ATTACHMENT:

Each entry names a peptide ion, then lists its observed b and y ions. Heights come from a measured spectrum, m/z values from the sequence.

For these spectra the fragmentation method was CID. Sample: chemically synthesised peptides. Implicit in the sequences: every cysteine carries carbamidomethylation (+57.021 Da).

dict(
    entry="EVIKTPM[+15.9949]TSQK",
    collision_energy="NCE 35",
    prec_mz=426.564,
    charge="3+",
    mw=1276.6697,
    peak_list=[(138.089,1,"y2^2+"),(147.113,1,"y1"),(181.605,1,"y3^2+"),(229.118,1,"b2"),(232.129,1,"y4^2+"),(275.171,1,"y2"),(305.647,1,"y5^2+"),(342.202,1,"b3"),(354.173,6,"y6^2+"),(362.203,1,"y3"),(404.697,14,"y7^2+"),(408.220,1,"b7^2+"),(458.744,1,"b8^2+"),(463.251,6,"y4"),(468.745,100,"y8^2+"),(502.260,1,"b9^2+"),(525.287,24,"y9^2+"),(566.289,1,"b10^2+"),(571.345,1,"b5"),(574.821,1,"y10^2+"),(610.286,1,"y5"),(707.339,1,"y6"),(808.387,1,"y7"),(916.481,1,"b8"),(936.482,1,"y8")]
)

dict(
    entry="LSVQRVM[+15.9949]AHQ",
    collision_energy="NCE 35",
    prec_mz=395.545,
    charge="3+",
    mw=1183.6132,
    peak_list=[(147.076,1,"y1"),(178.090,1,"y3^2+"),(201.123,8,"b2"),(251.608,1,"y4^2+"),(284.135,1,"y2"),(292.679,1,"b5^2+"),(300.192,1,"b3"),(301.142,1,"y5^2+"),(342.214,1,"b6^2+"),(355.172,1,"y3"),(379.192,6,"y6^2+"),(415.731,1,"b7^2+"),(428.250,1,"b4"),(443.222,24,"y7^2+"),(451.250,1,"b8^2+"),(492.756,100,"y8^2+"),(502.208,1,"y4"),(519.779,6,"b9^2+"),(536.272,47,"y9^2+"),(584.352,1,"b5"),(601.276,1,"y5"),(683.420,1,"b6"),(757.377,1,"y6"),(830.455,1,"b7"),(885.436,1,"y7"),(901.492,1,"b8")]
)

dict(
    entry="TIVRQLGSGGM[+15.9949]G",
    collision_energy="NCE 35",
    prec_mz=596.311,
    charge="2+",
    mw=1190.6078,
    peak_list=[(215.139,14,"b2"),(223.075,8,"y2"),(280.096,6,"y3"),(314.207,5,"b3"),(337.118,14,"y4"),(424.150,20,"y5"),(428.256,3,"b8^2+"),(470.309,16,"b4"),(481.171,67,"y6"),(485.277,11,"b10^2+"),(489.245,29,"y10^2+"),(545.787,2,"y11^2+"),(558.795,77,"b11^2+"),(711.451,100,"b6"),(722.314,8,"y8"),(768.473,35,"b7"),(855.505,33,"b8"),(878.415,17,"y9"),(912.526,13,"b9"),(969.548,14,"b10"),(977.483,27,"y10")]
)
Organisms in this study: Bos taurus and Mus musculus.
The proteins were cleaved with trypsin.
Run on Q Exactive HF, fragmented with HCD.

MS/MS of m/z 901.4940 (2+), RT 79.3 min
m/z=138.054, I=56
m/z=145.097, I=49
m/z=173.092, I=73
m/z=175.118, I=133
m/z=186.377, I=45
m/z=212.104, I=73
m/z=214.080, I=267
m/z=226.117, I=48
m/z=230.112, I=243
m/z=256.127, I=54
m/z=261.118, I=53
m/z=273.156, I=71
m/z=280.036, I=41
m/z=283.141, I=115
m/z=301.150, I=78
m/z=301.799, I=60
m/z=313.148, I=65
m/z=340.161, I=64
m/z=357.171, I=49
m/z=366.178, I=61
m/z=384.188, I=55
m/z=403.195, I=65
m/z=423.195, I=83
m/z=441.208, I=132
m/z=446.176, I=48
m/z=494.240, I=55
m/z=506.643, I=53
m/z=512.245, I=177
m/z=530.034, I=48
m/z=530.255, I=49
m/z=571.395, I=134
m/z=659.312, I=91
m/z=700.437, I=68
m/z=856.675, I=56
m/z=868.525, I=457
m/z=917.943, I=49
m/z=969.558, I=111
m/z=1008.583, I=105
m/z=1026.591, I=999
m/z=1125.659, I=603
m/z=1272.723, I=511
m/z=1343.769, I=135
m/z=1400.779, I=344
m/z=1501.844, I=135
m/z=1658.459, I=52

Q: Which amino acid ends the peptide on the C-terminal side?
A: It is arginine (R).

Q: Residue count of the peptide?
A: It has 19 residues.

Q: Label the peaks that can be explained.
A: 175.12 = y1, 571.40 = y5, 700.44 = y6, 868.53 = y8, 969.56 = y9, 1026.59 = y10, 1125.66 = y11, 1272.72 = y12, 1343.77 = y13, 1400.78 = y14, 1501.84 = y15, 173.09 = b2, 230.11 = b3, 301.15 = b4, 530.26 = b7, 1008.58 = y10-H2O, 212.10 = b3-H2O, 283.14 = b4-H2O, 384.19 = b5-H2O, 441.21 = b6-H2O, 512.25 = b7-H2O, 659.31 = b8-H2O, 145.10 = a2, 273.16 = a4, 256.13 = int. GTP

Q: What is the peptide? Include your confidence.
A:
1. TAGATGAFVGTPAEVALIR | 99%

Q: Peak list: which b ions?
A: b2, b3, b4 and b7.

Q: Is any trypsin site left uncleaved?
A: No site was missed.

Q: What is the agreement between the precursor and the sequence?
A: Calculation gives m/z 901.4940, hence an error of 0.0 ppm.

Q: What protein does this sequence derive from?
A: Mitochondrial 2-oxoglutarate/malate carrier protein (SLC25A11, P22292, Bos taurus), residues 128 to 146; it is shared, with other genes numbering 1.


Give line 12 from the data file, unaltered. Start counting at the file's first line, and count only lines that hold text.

    entry="LSVQRVM[+15.9949]AHQ",